Rosenblum Schwartz & Fry

Long-discussed changes materializing re Missouri criminal policies

Missouri garnered top-10 placement nationally in a recent year concerning a significant criminal law category.

State lawmakers on both sides of the political aisle weren’t too enthused about that.

It’s not hard to see why. Although it might have been a badge of honor to many during the 1980s high point of the so-called War on Crime that Missouri harbored an exceedingly high inmate population rate, that is no longer the case. Increasingly, criminal law pundits and commentators these days equate a hard-core lock-up philosophy with a broken system that badly begs material reform.

Objective accomplished, with a strong bipartisan focus on further adjustments in the state’s criminal justice system.

Gov. Mike Parson signed into law a number of legislative bills last week that spotlight reform measures. The state’s chief executive, who was once a high-ranking Missouri law enforcement official, told reporters that his long-time system tenure heavily drives his pro-reform views.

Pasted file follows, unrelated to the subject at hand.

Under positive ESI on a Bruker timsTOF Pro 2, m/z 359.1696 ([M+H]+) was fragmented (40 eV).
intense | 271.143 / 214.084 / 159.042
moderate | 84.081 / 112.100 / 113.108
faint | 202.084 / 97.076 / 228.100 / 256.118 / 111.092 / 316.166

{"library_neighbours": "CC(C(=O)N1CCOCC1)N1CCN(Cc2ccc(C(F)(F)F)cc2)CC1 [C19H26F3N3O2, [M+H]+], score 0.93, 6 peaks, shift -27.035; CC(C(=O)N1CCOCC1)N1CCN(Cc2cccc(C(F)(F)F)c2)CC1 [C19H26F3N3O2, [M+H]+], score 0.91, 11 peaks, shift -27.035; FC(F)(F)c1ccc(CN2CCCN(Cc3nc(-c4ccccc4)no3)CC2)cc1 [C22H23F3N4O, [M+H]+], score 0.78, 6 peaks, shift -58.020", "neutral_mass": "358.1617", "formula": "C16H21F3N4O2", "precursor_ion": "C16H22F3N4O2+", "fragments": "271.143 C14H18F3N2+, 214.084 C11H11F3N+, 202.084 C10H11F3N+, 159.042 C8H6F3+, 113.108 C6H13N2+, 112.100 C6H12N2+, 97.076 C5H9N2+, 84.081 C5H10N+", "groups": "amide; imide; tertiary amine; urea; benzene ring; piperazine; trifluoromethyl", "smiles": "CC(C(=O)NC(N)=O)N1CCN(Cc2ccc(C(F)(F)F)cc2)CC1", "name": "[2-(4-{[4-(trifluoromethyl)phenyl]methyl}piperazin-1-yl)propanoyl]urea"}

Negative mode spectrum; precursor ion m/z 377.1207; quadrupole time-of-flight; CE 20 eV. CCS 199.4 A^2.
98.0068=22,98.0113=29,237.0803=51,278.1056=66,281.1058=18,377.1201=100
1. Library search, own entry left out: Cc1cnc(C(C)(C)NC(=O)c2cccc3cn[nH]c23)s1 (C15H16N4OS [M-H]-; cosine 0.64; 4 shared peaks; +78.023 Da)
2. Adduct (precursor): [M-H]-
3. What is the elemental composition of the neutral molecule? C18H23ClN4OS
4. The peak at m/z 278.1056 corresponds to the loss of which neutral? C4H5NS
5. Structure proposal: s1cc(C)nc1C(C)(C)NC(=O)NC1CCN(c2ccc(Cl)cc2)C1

“The system needed to change over the years,” the governor stated in his office last Tuesday, “because just locking people up was not always the answer.”

Indeed, a broad-based reform coalition believes that quick recourse to incarceration is almost never the answer. That philosophy is increasingly lambasted for the high system costs it entails and the corresponding harms – often material and enduring – it visits on select individuals.

That demographic is a vast low-level offender population that evidence shows optimally benefits from rehabilitation and a second chance at social assimilation. Several of the bills enacted into law last week focus on reducing harsh penal outcomes for that group via the elimination of mandatory minimum sentences and related measures.

It is estimated that Missouri could save nearly $6 billion from announced reforms once they formally take effect.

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